The therapists practising from an attachment perspective know how important it is to have a caring, nurturing relationship where individuals feel emotionally and physically safe, a secure attachment-based relationship (Bowlby, 2005; Johnson, 2004; Rovers, 2005). They also understand the consequences of suffering violence and neglect of one’s needs at the hands of a trusted person, such as a parent and a partner, leading to feeling unworthy or insecure in relationship with current and future attachment figures. As we stated earlier, most of recent wars have taken place in developing countries where collectivist views fundamentally shape one’s concept of self, their identity. In these cultural contexts, influence on internal working models goes beyond the quality of relationship with the primary attachment figure; relationships to one’s family, family in-law and community are also instrumental in shaping and reshaping the individual concept of self in relation to the collective self. It is worth noting that these two concepts of self are interdependent and equally important for individual and collective wellbeing. Does attachment theory provide relevant knowledge for therapeutic care with child survivors of rape in the cultural contexts described above? Although attachment theorists’ focus would be on how a single relationship to a primary attachment figure shapes the individual concept of self, it is important to emphasise the concept of relating safely and dependably as a critical element in developing a secure attachment where survivors will feel acknowledged, elevated and perceived positively, so that they can overcome their shame and develop more positive views of self (Munford & Sanders, 2015). In collectivist societies, a secure attachment for child survivors of rape implies social acceptance of and self-acceptance by the child as a normal human being who belongs to their family and community (Maisha, 2017). As illustrated in the case of Anna below, social practices rooted in cultural views of pre-marital sex, including rape, as a sexual taboo, a source of defilement and danger to self and others (Maisha et al., 2017a), contributed significantly to a mistrust between the survivor and her attachment figures (both primary and secondary), leading to a more complex situation where she not only had to endure suffering from rape, but also found herself in conflict with her family and community.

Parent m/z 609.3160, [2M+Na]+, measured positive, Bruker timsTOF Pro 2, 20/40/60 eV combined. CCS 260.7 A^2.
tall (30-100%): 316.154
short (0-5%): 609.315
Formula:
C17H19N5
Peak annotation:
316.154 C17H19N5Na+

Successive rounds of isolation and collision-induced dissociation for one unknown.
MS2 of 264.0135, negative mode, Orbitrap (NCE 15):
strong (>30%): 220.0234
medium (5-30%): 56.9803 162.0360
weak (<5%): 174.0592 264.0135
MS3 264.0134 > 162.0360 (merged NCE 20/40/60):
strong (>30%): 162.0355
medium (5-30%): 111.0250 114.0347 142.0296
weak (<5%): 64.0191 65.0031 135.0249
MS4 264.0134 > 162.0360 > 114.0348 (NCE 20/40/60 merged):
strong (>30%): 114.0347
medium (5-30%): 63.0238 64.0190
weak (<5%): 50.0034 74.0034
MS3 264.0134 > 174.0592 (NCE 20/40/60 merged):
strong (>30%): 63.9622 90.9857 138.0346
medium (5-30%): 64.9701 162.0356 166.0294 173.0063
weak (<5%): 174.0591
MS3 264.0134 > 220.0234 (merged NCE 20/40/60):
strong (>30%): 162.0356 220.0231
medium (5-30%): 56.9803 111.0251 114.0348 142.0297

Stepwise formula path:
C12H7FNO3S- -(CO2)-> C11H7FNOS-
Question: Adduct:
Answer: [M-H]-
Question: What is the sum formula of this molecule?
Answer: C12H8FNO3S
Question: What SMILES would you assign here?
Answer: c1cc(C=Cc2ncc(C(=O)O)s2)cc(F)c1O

Craig and Sprang (2010) states, ‘On a beautiful day of August 2015, in the eastern region of the DRC, Anna is excited as she goes to her mother’s village to attend her cousin’s wedding. Once there, she goes to look for firewood in a nearby field. Unfortunately, a village militiaman finds and rapes her. Angry, Anna’s family confronts the rapist’s family and demands that he marries her as she has been defiled by his actions. In the process, Anna is forced to recount the rape situation in front of a crowd gathered for the matter; she feels humiliated and blames her family. As the marriage7 talks continue, Anna endures extreme stigmatisation from the community which blames “the bad girl in her”. “She’s not from here, she has bad habits and makes up stories of rape”, she recalls people saying about her. The situation became unbearable for Anna and her family. In an attempt to avoid further shaming and stigma, Anna’s parents send her to live in the city under the care of one of her cousins. Sadly, the cousin renews criticism of Anna, doubting her story and blaming her for the rape. She has no choice, but to go back to the village. Upon her return, the parents observe a drastic behavioural change: she has become very oppositional, insulting her mother, saying that her brother is planning to kill her and refusing to share meals with other members of the family. She even denies her parents. During a therapy session, Anna says of her mother: “I cannot say anything in the presence of this woman, this witch. She must leave first, she has nothing to do with my care, and I do not even know her. She is not my mother. My mother is Mary, and Rome is my home. I do not know this woman”. Anna’s father, who has not attended therapy sessions with his daughter, is reportedly alcoholic, emotionally absent and does not fulfil other parental responsibilities such as securing finances for his children’s basic needs and school. To the family, Anna has gone crazy; she needs to be treated. This is what brings them to a mental health clinic run by the Catholic Church in the nearby city. There she finds psychotherapeutic and biopharmaceutical care. She also participates in spiritual and field activities. New attachment figures, her ergo therapy session facilitator and a nurse, are established and provide a great improvement in Anna’s condition; but they are only temporary!’